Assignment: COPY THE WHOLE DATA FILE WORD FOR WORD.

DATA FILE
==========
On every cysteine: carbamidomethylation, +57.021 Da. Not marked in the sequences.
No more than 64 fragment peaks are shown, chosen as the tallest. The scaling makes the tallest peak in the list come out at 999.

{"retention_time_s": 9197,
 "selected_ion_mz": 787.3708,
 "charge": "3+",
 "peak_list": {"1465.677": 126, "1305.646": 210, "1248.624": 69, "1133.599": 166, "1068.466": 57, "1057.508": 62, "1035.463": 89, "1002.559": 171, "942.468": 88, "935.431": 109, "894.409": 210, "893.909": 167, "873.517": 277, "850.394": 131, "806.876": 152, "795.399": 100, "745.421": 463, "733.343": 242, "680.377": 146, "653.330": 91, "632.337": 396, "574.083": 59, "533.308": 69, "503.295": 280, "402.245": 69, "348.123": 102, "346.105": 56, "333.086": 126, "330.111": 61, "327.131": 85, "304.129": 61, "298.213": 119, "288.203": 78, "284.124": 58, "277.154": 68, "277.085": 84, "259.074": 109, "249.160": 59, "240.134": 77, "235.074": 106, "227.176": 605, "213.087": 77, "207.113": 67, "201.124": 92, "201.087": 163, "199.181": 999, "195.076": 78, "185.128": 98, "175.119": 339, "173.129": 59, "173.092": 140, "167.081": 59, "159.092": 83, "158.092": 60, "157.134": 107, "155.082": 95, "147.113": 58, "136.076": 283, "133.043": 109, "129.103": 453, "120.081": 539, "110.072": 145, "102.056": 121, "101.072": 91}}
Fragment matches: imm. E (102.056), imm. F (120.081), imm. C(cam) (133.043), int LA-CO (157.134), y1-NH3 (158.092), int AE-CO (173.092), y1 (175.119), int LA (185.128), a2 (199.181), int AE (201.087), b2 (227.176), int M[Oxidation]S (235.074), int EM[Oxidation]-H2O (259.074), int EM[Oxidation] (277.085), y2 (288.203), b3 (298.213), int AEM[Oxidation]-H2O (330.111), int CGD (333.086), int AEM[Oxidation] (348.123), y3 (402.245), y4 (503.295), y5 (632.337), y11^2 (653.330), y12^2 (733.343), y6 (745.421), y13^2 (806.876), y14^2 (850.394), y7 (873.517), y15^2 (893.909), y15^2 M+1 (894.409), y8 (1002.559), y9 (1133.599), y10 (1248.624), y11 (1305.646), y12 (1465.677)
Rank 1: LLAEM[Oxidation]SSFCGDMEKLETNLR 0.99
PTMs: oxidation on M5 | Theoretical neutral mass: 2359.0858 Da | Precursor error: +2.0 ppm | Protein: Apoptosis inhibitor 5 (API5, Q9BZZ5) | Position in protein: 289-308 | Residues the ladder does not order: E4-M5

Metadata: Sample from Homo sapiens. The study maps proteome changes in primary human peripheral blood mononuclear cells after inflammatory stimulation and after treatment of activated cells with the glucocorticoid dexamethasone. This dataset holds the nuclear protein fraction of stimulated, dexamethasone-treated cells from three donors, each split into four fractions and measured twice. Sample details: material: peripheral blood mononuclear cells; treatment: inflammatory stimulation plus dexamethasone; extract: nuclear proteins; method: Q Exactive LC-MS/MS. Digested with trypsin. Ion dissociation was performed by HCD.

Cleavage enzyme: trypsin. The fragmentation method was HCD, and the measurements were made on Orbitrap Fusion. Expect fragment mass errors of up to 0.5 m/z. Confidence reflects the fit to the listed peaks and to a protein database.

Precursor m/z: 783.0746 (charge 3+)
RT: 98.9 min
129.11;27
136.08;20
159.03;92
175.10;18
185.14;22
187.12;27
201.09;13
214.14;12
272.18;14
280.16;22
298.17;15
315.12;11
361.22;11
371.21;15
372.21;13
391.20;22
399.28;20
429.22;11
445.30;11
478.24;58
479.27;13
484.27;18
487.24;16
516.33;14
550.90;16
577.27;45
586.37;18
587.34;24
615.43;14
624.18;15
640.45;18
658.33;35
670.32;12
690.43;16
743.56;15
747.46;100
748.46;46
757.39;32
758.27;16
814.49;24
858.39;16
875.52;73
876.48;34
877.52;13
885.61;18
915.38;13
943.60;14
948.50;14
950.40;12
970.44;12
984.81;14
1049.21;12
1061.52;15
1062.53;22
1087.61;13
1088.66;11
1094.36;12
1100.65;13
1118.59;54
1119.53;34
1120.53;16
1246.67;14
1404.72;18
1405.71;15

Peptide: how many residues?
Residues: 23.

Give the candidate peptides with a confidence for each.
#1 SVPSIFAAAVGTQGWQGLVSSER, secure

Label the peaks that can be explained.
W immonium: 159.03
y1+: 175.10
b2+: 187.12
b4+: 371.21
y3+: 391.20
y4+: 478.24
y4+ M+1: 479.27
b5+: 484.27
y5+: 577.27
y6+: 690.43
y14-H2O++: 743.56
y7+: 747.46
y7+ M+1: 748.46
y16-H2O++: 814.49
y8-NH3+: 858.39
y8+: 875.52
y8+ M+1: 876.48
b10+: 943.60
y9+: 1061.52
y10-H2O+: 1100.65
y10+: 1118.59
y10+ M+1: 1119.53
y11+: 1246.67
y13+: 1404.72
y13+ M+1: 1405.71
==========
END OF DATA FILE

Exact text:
On every cysteine: carbamidomethylation, +57.021 Da. Not marked in the sequences.
No more than 64 fragment peaks are shown, chosen as the tallest. The scaling makes the tallest peak in the list come out at 999.

{"retention_time_s": 9197,
 "selected_ion_mz": 787.3708,
 "charge": "3+",
 "peak_list": {"1465.677": 126, "1305.646": 210, "1248.624": 69, "1133.599": 166, "1068.466": 57, "1057.508": 62, "1035.463": 89, "1002.559": 171, "942.468": 88, "935.431": 109, "894.409": 210, "893.909": 167, "873.517": 277, "850.394": 131, "806.876": 152, "795.399": 100, "745.421": 463, "733.343": 242, "680.377": 146, "653.330": 91, "632.337": 396, "574.083": 59, "533.308": 69, "503.295": 280, "402.245": 69, "348.123": 102, "346.105": 56, "333.086": 126, "330.111": 61, "327.131": 85, "304.129": 61, "298.213": 119, "288.203": 78, "284.124": 58, "277.154": 68, "277.085": 84, "259.074": 109, "249.160": 59, "240.134": 77, "235.074": 106, "227.176": 605, "213.087": 77, "207.113": 67, "201.124": 92, "201.087": 163, "199.181": 999, "195.076": 78, "185.128": 98, "175.119": 339, "173.129": 59, "173.092": 140, "167.081": 59, "159.092": 83, "158.092": 60, "157.134": 107, "155.082": 95, "147.113": 58, "136.076": 283, "133.043": 109, "129.103": 453, "120.081": 539, "110.072": 145, "102.056": 121, "101.072": 91}}
Fragment matches: imm. E (102.056), imm. F (120.081), imm. C(cam) (133.043), int LA-CO (157.134), y1-NH3 (158.092), int AE-CO (173.092), y1 (175.119), int LA (185.128), a2 (199.181), int AE (201.087), b2 (227.176), int M[Oxidation]S (235.074), int EM[Oxidation]-H2O (259.074), int EM[Oxidation] (277.085), y2 (288.203), b3 (298.213), int AEM[Oxidation]-H2O (330.111), int CGD (333.086), int AEM[Oxidation] (348.123), y3 (402.245), y4 (503.295), y5 (632.337), y11^2 (653.330), y12^2 (733.343), y6 (745.421), y13^2 (806.876), y14^2 (850.394), y7 (873.517), y15^2 (893.909), y15^2 M+1 (894.409), y8 (1002.559), y9 (1133.599), y10 (1248.624), y11 (1305.646), y12 (1465.677)
Rank 1: LLAEM[Oxidation]SSFCGDMEKLETNLR 0.99
PTMs: oxidation on M5 | Theoretical neutral mass: 2359.0858 Da | Precursor error: +2.0 ppm | Protein: Apoptosis inhibitor 5 (API5, Q9BZZ5) | Position in protein: 289-308 | Residues the ladder does not order: E4-M5

Metadata: Sample from Homo sapiens. The study maps proteome changes in primary human peripheral blood mononuclear cells after inflammatory stimulation and after treatment of activated cells with the glucocorticoid dexamethasone. This dataset holds the nuclear protein fraction of stimulated, dexamethasone-treated cells from three donors, each split into four fractions and measured twice. Sample details: material: peripheral blood mononuclear cells; treatment: inflammatory stimulation plus dexamethasone; extract: nuclear proteins; method: Q Exactive LC-MS/MS. Digested with trypsin. Ion dissociation was performed by HCD.

Cleavage enzyme: trypsin. The fragmentation method was HCD, and the measurements were made on Orbitrap Fusion. Expect fragment mass errors of up to 0.5 m/z. Confidence reflects the fit to the listed peaks and to a protein database.

Precursor m/z: 783.0746 (charge 3+)
RT: 98.9 min
129.11;27
136.08;20
159.03;92
175.10;18
185.14;22
187.12;27
201.09;13
214.14;12
272.18;14
280.16;22
298.17;15
315.12;11
361.22;11
371.21;15
372.21;13
391.20;22
399.28;20
429.22;11
445.30;11
478.24;58
479.27;13
484.27;18
487.24;16
516.33;14
550.90;16
577.27;45
586.37;18
587.34;24
615.43;14
624.18;15
640.45;18
658.33;35
670.32;12
690.43;16
743.56;15
747.46;100
748.46;46
757.39;32
758.27;16
814.49;24
858.39;16
875.52;73
876.48;34
877.52;13
885.61;18
915.38;13
943.60;14
948.50;14
950.40;12
970.44;12
984.81;14
1049.21;12
1061.52;15
1062.53;22
1087.61;13
1088.66;11
1094.36;12
1100.65;13
1118.59;54
1119.53;34
1120.53;16
1246.67;14
1404.72;18
1405.71;15

Peptide: how many residues?
Residues: 23.

Give the candidate peptides with a confidence for each.
#1 SVPSIFAAAVGTQGWQGLVSSER, secure

Label the peaks that can be explained.
W immonium: 159.03
y1+: 175.10
b2+: 187.12
b4+: 371.21
y3+: 391.20
y4+: 478.24
y4+ M+1: 479.27
b5+: 484.27
y5+: 577.27
y6+: 690.43
y14-H2O++: 743.56
y7+: 747.46
y7+ M+1: 748.46
y16-H2O++: 814.49
y8-NH3+: 858.39
y8+: 875.52
y8+ M+1: 876.48
b10+: 943.60
y9+: 1061.52
y10-H2O+: 1100.65
y10+: 1118.59
y10+ M+1: 1119.53
y11+: 1246.67
y13+: 1404.72
y13+ M+1: 1405.71